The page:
Sir Edmund Plowden was the lineal descendant of Edmund Plowden, the learned and honorable pleader, who died in 1584, whose commentaries on law, Chief Justice Coke called "exquisite and elaborate." Abont the year 1610, Plowden was married to Mabel, daughter of Peter Mariner, of Wanstead, Hampshire. In the Calendar of State Papers of 1634-35, there is a notice of five pounds and nineteen shillings of shipmoney assessed upon Sir Edmund's tenants in Hampshire.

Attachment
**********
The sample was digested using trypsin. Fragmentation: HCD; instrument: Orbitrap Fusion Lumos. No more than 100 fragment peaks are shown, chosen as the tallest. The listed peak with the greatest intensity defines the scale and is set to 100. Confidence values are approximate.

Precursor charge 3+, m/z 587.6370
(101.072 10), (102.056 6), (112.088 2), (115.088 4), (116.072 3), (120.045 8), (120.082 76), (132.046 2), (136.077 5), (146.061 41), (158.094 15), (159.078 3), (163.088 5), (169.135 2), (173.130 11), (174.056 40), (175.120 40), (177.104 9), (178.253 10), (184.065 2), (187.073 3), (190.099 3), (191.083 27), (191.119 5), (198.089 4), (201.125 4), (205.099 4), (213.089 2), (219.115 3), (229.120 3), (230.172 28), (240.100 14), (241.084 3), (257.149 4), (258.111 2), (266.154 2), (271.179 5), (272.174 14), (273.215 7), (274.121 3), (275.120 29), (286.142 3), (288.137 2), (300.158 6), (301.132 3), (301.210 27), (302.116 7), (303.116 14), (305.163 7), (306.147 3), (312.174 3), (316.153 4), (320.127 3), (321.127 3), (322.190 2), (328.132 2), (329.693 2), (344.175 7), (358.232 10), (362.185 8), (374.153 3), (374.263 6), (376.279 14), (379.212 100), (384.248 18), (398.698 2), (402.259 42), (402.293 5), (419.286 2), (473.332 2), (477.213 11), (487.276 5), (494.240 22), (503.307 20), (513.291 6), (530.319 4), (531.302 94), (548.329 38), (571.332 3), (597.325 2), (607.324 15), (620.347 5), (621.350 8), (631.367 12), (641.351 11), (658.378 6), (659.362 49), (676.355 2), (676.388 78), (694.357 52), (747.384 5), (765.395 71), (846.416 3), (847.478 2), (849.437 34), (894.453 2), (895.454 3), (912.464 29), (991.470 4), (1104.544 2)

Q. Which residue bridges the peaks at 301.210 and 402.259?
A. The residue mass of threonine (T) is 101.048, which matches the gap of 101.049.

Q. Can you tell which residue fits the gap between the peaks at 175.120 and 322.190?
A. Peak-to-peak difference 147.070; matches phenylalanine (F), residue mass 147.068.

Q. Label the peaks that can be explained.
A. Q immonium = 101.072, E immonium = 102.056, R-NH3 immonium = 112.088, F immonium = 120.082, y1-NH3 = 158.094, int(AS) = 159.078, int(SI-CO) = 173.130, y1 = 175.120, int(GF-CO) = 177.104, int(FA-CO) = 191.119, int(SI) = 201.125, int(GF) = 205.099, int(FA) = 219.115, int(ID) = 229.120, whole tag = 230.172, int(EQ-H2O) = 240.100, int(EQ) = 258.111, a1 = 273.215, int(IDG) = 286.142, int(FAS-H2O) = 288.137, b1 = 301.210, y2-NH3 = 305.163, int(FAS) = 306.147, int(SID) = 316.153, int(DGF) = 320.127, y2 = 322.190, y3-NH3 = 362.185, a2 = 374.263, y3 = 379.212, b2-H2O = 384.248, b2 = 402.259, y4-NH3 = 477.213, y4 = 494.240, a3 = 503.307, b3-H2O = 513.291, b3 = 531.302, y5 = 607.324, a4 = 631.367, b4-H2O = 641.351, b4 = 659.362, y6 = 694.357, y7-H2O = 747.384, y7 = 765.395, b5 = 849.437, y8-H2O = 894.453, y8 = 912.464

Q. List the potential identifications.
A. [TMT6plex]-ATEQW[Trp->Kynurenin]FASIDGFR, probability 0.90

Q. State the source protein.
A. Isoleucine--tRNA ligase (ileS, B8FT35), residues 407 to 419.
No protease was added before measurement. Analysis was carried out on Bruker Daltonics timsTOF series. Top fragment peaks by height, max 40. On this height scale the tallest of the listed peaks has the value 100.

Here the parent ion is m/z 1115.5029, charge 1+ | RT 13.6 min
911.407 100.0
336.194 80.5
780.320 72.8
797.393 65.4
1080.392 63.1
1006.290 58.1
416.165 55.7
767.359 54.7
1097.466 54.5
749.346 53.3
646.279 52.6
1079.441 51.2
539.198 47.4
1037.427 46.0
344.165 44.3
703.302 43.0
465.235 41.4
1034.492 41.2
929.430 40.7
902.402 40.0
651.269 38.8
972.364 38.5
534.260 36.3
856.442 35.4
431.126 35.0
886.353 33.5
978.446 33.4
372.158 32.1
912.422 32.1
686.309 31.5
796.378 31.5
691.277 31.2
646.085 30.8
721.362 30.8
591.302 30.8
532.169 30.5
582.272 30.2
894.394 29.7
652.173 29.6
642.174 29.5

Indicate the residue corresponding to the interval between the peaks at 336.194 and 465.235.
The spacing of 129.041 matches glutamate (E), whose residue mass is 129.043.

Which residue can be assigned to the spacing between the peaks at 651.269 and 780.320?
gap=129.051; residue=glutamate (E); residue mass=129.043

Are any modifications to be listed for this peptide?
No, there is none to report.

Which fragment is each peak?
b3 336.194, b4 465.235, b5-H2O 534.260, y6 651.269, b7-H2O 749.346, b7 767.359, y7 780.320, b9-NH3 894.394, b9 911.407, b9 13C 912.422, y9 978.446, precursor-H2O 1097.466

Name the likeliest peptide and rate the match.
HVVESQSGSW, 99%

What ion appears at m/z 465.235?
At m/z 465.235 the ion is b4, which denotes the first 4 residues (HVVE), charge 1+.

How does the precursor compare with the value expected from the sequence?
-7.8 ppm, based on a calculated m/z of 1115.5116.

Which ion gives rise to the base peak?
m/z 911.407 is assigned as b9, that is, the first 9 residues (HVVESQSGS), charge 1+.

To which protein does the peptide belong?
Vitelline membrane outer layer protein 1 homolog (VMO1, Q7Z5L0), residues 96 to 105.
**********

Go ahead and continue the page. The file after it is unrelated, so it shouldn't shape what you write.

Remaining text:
(5*) In the manuscript-records of Northampton County, Virginia, there are some particulars in the life of Sir Edmund Plowden, Kngt. It appears when he sailed for America with a friend he brought two letters of introduction from William Webb, of London, one addressed to "Thomas Copley at his plantation in Maryland," he being at that time the temporal coadjutor of the Jesuit Mission, and the other was addressed to the head of the Mission, "To his Noble Reverend Mr. Andrew White, Esq., att Maryland." There is an account against Plowden by the clerk of the Northampton Court of three hundred pounds of tobacco for taking depositions, making copies, etc. There are other brief notices of him on the records showing his residence in the county, among others a verdict between "Capt. Thomas Burbage plaintiff and Edmund Plowden," dated March 6, 1642-43. Pennsylvania Magazine, Vol. x., page 180.